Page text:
The Eysturoyar tunnel, which opened in 2020 is the longest undersea tunnel in the Faroe Islands at 11.3 kilometres and the only tunnel in the world with a roundabout in the middle.
79-year-old Tróndur Patursson is the Faroe Islands' best-known artist.


The Faroe Islands: we may think that it is all peace and quiet, far from all the violence of war and international conflicts, but we are missing the point here, because the Faroe Islands are not as out of the picture as we think. Even though the nearest neighbouring countries may be hundreds of kilometres away, the Faroe Islands are strategically very well located in the shipping route between the two richest continents in the world and they – and their enemies – are well aware of this. When Germany occupied Denmark in 1940, the British promptly sent 8,000 soldiers to the Faroe Islands to ensure that the archipelago remained out of the hands of the Germans and to secure the important North Atlantic sea routes.

More than ten kilometres from Tórshavn, a former secret NATO military base, built during the Cold War, is still located on a 749-meter-high mountain plateau. The only thing visible from the outside are the two white domes that covered the radars. After the fall of the Berlin Wall, activities were systematically reduced, and the base closed in 2007. However, now that the threat from Russia is increasing again, there are concrete plans to put the installation back into use. Oddmar Kruse takes us up the mountain. You can read elsewhere in this magazine how it is that our Porsche man has the key to this old base. We glide up in a narrow elevator. We feel like miners. Upstairs we discover a large command centre with several floors. 150 soldiers once lived and worked here. First Americans, then Danes. A mini town in a mountain bunker. Agent 007 may be dead, but this all has a very high Bond content. The rooms have been vacated, but the infrastructure is in top condition. We can imagine that it won’t take that much time and effort to make this station operational again. We step outside through a small door. The view from the mountain is spectacular. Oddmar tells us that on a clear day you can see almost all the islands of the archipelago from this spot, but even on a drizzly day like today where the fog hangs low and the mountain peaks just poke out of the clouds, the view is equally spectacular.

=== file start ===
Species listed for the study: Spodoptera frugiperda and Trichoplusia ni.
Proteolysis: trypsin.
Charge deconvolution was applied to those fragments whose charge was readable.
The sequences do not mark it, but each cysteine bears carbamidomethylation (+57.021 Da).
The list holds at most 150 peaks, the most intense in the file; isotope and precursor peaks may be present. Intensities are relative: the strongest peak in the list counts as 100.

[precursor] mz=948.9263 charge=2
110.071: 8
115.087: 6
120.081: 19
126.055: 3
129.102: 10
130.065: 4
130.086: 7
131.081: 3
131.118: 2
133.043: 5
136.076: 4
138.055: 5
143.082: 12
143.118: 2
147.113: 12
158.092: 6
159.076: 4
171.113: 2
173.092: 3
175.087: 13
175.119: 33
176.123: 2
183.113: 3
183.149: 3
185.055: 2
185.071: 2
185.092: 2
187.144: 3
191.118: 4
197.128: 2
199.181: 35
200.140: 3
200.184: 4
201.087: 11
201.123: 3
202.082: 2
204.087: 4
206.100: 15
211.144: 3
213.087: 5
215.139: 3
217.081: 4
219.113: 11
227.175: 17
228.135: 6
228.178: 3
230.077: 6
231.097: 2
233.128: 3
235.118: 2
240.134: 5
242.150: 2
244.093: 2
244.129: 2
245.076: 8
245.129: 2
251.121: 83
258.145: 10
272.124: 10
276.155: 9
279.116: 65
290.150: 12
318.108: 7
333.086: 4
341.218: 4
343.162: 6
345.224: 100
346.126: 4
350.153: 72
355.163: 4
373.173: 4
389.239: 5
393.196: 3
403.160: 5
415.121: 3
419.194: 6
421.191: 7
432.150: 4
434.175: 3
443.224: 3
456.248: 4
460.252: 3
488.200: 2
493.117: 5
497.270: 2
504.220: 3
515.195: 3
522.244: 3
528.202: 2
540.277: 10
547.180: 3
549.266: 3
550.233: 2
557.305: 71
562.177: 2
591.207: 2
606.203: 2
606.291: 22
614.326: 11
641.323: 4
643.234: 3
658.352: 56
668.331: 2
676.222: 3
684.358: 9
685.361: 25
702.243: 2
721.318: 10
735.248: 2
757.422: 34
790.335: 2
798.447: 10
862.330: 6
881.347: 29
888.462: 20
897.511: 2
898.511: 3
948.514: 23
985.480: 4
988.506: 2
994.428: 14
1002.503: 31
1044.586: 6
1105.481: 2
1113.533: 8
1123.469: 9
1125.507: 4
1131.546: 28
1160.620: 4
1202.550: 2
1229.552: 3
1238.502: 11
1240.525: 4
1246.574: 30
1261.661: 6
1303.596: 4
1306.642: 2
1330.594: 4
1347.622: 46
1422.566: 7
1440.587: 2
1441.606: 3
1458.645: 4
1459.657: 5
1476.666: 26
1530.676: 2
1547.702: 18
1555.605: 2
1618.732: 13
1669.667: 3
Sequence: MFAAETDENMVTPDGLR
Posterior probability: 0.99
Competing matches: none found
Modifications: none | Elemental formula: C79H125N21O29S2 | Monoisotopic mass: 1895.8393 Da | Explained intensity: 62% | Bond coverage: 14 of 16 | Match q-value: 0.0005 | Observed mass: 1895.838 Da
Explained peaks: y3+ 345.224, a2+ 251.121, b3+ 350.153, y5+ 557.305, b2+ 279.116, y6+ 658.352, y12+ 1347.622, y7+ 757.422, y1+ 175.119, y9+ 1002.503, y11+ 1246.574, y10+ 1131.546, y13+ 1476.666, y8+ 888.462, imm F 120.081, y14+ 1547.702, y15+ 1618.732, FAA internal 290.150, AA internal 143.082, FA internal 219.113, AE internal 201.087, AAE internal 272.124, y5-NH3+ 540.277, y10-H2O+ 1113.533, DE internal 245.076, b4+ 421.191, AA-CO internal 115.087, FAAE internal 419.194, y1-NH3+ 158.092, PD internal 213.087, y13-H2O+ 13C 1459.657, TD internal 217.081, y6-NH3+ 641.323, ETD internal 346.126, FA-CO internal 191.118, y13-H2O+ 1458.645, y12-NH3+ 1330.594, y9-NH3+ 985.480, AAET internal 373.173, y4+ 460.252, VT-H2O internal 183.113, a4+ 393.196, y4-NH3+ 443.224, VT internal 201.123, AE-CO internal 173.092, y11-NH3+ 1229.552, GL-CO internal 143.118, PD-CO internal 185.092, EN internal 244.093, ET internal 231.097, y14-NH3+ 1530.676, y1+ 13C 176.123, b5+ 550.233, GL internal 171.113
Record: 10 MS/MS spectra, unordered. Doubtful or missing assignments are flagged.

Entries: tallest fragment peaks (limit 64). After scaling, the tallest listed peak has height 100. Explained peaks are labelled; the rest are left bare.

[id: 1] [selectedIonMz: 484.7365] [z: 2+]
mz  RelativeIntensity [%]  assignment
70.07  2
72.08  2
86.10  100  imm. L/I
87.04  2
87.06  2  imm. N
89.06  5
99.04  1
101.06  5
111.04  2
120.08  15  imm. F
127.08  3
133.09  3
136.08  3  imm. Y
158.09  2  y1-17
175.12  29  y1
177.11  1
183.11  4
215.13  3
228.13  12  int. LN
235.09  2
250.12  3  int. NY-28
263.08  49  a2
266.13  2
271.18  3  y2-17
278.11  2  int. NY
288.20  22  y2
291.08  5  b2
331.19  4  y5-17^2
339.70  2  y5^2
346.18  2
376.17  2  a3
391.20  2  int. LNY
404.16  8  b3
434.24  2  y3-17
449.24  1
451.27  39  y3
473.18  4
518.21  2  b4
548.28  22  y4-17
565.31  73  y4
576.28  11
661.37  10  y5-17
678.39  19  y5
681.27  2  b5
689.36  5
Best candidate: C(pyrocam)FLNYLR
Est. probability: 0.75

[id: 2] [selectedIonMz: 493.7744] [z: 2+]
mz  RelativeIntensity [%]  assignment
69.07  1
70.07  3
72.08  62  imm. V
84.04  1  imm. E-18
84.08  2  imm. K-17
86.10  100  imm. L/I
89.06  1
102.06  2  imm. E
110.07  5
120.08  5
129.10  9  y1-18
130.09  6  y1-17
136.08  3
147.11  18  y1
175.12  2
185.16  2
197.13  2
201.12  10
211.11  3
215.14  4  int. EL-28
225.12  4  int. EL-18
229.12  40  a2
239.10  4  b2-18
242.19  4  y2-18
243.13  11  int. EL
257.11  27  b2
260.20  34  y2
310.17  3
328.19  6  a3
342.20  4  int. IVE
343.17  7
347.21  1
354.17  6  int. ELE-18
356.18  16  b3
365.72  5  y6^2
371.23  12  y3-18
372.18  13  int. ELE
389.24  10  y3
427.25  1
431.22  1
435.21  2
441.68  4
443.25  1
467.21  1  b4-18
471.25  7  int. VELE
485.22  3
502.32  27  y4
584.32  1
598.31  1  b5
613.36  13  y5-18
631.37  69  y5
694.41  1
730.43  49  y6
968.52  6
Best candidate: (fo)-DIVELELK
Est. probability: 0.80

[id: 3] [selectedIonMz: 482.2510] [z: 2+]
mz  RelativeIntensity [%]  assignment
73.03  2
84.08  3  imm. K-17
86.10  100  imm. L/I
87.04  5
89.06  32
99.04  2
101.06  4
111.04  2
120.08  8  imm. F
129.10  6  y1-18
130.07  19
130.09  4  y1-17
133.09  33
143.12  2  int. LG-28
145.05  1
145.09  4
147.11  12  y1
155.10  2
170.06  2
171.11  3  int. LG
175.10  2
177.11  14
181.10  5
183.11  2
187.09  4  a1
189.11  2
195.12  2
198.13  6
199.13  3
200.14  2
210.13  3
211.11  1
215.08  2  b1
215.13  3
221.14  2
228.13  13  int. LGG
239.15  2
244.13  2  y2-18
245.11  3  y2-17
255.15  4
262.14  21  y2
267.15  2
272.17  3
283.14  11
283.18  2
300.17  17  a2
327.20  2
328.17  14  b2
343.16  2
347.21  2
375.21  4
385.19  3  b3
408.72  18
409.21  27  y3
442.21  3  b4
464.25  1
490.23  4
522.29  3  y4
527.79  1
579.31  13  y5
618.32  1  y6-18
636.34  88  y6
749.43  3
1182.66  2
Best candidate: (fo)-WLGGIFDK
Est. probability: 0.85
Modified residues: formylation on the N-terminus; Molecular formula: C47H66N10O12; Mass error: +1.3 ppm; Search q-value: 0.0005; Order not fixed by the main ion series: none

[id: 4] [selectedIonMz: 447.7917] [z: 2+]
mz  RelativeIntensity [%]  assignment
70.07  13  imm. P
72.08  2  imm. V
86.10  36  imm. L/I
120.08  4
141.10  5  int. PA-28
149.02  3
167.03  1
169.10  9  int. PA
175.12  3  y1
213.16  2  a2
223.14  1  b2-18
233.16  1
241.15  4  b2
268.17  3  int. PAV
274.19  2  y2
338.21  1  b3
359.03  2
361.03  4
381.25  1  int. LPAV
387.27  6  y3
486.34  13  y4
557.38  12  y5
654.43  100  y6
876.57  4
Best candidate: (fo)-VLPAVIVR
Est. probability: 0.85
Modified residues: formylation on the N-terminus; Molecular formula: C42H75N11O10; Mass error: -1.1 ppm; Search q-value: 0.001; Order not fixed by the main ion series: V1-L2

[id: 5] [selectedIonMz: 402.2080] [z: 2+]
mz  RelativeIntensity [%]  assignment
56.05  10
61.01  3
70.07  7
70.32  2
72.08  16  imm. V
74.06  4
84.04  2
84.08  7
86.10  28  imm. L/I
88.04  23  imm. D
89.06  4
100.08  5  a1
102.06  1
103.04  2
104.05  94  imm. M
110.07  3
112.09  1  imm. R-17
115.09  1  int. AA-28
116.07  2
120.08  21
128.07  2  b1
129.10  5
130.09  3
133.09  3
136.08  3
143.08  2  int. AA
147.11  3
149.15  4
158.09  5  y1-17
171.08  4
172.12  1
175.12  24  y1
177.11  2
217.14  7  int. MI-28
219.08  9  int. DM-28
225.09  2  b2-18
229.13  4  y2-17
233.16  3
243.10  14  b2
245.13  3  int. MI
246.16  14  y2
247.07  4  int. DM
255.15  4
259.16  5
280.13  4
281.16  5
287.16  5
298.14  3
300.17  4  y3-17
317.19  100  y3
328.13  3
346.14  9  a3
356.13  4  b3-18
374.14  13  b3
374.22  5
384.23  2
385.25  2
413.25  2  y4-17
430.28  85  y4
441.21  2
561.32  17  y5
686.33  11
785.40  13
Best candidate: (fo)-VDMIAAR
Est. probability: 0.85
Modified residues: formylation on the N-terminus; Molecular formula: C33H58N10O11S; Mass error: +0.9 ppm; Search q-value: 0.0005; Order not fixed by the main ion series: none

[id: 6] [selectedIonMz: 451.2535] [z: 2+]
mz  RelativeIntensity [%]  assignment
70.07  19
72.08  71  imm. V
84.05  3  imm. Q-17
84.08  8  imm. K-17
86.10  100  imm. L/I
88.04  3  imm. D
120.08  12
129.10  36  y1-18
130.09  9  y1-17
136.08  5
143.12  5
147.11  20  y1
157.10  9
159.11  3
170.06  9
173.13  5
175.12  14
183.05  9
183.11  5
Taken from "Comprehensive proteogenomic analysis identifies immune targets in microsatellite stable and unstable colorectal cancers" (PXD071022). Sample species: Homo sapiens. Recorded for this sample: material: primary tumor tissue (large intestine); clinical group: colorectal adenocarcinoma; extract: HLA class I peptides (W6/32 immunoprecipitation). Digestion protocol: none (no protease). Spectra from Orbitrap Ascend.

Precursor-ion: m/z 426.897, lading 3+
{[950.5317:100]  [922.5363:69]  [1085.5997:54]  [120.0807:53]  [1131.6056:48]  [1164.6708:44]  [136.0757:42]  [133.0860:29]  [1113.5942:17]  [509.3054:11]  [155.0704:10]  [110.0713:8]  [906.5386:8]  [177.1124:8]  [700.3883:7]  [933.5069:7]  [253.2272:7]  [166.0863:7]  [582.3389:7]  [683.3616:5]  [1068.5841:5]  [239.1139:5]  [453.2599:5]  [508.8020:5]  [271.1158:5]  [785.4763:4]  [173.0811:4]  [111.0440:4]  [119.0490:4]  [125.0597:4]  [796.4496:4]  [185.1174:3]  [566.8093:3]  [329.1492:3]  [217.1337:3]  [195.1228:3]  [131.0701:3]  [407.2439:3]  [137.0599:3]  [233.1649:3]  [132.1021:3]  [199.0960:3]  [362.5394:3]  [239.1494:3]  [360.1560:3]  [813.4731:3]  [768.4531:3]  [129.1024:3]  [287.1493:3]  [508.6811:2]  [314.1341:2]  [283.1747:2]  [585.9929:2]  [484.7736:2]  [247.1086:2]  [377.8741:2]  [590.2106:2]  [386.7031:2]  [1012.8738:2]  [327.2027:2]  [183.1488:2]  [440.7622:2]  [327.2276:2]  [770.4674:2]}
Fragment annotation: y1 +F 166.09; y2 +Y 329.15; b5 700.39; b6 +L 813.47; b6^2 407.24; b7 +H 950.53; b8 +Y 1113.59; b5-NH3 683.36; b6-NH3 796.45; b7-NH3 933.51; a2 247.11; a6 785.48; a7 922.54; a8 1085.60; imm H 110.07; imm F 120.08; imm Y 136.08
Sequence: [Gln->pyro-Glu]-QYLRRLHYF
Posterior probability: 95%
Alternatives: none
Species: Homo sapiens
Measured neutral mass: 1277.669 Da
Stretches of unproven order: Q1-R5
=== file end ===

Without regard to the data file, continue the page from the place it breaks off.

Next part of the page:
The white radomes are all you see from the outside of the former secret NATO military base on Mount Sornfelli.